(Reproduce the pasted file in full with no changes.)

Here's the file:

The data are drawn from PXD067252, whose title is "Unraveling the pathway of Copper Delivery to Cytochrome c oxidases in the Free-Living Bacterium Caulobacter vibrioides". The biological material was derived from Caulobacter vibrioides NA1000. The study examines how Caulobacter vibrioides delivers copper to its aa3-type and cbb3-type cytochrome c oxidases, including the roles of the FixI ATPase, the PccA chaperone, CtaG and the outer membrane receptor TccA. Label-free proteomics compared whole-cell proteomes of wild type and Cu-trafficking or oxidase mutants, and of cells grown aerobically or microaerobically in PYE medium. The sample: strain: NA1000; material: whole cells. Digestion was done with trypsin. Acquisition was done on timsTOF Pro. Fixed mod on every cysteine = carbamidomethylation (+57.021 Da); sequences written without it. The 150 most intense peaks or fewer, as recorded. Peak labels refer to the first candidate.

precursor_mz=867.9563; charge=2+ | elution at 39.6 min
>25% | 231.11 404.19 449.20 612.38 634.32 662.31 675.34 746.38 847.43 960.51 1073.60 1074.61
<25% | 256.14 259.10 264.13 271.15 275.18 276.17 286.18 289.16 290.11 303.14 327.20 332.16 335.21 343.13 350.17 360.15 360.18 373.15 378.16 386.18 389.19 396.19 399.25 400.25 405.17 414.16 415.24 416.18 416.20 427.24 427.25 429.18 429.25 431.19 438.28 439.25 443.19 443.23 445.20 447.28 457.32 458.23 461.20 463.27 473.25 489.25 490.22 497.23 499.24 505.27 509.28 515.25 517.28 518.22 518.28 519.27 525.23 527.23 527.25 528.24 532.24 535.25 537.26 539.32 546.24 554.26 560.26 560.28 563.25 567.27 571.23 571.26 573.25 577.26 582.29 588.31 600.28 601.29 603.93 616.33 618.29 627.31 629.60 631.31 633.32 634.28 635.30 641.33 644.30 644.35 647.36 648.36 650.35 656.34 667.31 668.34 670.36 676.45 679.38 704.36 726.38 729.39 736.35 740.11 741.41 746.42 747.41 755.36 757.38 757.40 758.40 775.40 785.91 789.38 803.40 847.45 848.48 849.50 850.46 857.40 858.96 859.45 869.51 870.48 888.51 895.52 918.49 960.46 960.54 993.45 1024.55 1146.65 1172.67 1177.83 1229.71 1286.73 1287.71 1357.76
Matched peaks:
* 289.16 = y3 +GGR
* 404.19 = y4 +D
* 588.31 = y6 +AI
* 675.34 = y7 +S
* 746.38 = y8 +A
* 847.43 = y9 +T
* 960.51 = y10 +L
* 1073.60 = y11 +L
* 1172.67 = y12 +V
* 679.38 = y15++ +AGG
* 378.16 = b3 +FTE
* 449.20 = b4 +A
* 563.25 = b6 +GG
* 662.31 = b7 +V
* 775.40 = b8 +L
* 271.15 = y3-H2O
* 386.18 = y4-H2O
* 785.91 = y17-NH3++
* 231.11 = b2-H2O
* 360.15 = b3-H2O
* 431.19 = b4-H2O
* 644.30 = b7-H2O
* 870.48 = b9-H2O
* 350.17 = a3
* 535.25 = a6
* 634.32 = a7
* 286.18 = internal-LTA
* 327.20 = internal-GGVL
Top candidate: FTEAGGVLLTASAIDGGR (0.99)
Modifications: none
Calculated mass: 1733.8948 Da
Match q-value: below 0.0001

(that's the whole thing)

The data are drawn from PXD067252, whose title is "Unraveling the pathway of Copper Delivery to Cytochrome c oxidases in the Free-Living Bacterium Caulobacter vibrioides". The biological material was derived from Caulobacter vibrioides NA1000. The study examines how Caulobacter vibrioides delivers copper to its aa3-type and cbb3-type cytochrome c oxidases, including the roles of the FixI ATPase, the PccA chaperone, CtaG and the outer membrane receptor TccA. Label-free proteomics compared whole-cell proteomes of wild type and Cu-trafficking or oxidase mutants, and of cells grown aerobically or microaerobically in PYE medium. The sample: strain: NA1000; material: whole cells. Digestion was done with trypsin. Acquisition was done on timsTOF Pro. Fixed mod on every cysteine = carbamidomethylation (+57.021 Da); sequences written without it. The 150 most intense peaks or fewer, as recorded. Peak labels refer to the first candidate.

precursor_mz=867.9563; charge=2+ | elution at 39.6 min
>25% | 231.11 404.19 449.20 612.38 634.32 662.31 675.34 746.38 847.43 960.51 1073.60 1074.61
<25% | 256.14 259.10 264.13 271.15 275.18 276.17 286.18 289.16 290.11 303.14 327.20 332.16 335.21 343.13 350.17 360.15 360.18 373.15 378.16 386.18 389.19 396.19 399.25 400.25 405.17 414.16 415.24 416.18 416.20 427.24 427.25 429.18 429.25 431.19 438.28 439.25 443.19 443.23 445.20 447.28 457.32 458.23 461.20 463.27 473.25 489.25 490.22 497.23 499.24 505.27 509.28 515.25 517.28 518.22 518.28 519.27 525.23 527.23 527.25 528.24 532.24 535.25 537.26 539.32 546.24 554.26 560.26 560.28 563.25 567.27 571.23 571.26 573.25 577.26 582.29 588.31 600.28 601.29 603.93 616.33 618.29 627.31 629.60 631.31 633.32 634.28 635.30 641.33 644.30 644.35 647.36 648.36 650.35 656.34 667.31 668.34 670.36 676.45 679.38 704.36 726.38 729.39 736.35 740.11 741.41 746.42 747.41 755.36 757.38 757.40 758.40 775.40 785.91 789.38 803.40 847.45 848.48 849.50 850.46 857.40 858.96 859.45 869.51 870.48 888.51 895.52 918.49 960.46 960.54 993.45 1024.55 1146.65 1172.67 1177.83 1229.71 1286.73 1287.71 1357.76
Matched peaks:
* 289.16 = y3 +GGR
* 404.19 = y4 +D
* 588.31 = y6 +AI
* 675.34 = y7 +S
* 746.38 = y8 +A
* 847.43 = y9 +T
* 960.51 = y10 +L
* 1073.60 = y11 +L
* 1172.67 = y12 +V
* 679.38 = y15++ +AGG
* 378.16 = b3 +FTE
* 449.20 = b4 +A
* 563.25 = b6 +GG
* 662.31 = b7 +V
* 775.40 = b8 +L
* 271.15 = y3-H2O
* 386.18 = y4-H2O
* 785.91 = y17-NH3++
* 231.11 = b2-H2O
* 360.15 = b3-H2O
* 431.19 = b4-H2O
* 644.30 = b7-H2O
* 870.48 = b9-H2O
* 350.17 = a3
* 535.25 = a6
* 634.32 = a7
* 286.18 = internal-LTA
* 327.20 = internal-GGVL
Top candidate: FTEAGGVLLTASAIDGGR (0.99)
Modifications: none
Calculated mass: 1733.8948 Da
Match q-value: below 0.0001